Involuntary Dissolution

In contrast, a Georgia corporate administrative dissolution is administered by the Secretary of State if a corporation fails to pay its applicable annual registration, fails to pay its license or occupation tax return, fails to maintain a registered agent or registered office for 60 days or more, or fails to attend to any other administrative obligations.  O.C.G.A. 14-2-1420.  The Secretary of State must mail a notice of pending administrative dissolution to the corporation.  If the administrative failures are not remedied within 60 days, the Secretary of State may immediately dissolve the corporation, subject to the corporation’s ability to wind-up and liquidate.  A corporation that was administratively dissolved may apply for reinstatement for up to five years after the effective date of dissolution.  O.C.G.A. 14-2-1422.  If the Secretary of State denies an application for reinstatement, the aggrieved corporation may file an appeal in Superior Court.  Consequently, an administrative dissolution is relatively swift, but can be administratively reversed for up to five years (or even longer if an administrative denial is litigated).

A Georgia court may also dissolve a corporation, on the application of the State Attorney General or in a proceeding brought by a shareholder or creditor with proper cause.  In judicial dissolution proceedings, the court has wide discretion to “issue injunctions, appoint a receiver or custodian pendente lite with all powers and duties the court directs [and] take other action required to preserve the corporate assets wherever located, and carry on the business of the corporation until a full hearing can be held.”  O.C.G.A. 14-2-1431(c). 

If a Georgia court issues a decree ordering a corporation dissolved, it has the “same effect as a notice of intent to dissolve” as described above.  O.C.G.A. 14-2-1433(a).  Following the judicial decree, however, the winding-up process is to be directed by the court, with the costs and expenses of dissolution being paid from the remaining assets of the corporation.  Once completed, the court should enter a “decree of dissolution” which is to have the “same effect as articles of dissolution.”  O.C.G.A. 14-2-1433(c).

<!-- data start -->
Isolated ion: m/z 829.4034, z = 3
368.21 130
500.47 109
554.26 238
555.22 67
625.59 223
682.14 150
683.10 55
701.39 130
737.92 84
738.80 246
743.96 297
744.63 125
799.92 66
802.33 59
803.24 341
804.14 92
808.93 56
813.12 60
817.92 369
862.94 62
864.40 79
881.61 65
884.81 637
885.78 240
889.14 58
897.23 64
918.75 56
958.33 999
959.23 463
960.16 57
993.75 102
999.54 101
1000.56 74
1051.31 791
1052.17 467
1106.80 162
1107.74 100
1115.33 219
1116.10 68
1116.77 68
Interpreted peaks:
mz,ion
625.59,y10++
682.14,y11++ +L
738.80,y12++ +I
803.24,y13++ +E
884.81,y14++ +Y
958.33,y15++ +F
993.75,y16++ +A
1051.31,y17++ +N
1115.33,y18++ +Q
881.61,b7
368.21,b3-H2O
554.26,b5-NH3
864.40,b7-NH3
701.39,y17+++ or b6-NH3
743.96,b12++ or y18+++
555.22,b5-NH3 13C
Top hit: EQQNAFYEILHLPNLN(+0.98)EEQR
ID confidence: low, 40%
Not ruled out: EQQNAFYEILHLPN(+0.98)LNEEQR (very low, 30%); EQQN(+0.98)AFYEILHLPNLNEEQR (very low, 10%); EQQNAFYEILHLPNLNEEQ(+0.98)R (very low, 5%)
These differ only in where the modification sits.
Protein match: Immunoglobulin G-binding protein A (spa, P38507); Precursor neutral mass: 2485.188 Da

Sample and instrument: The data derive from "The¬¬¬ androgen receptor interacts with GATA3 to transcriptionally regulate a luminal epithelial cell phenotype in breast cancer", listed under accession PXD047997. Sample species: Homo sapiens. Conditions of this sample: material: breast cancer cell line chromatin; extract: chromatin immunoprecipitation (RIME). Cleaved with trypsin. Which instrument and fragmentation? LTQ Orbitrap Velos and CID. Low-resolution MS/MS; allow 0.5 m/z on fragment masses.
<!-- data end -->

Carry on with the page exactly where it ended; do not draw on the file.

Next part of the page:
Thus, through three different avenues – voluntary dissolution, administrative dissolution, and judicial dissolution – a Georgia corporation can reach an end of its corporate life, and yet retain a potential for reinstatement for years to follow.

Dissolution for Georgia LLCs

In contrast to Georgia corporations, Georgia LLCs are different.

First, the dissolution rules for an LLC formed prior to July 1, 1991 are slightly different that those formed after that date. (LLCs formed after the date have more leeway for perpetual existence than those formed before the cutoff.)

In either case, however, an LLC may be dissolved as specified in its articles of organization or written operating agreement, or when approved by all the LLC’s members or when a judicial decree of dissolution is entered under O.C.G.A. 14-11-603.

The Secretary of State may also administratively dissolve an LLC in roughly the same manner as it would a corporation.  O.C.G.A. 14-11-603(b).  Like a corporation, an LLC that is administratively dissolved continues its existence to the extent necessary to wind up and liquidate its business.  O.C.G.A. 14-11-603(b)(3).  And, like a corporation, an LLC that has been finally administratively dissolved may apply for reinstatement within five years after the effective date of dissolution.  O.C.G.AG. 14-11-603(b)(4).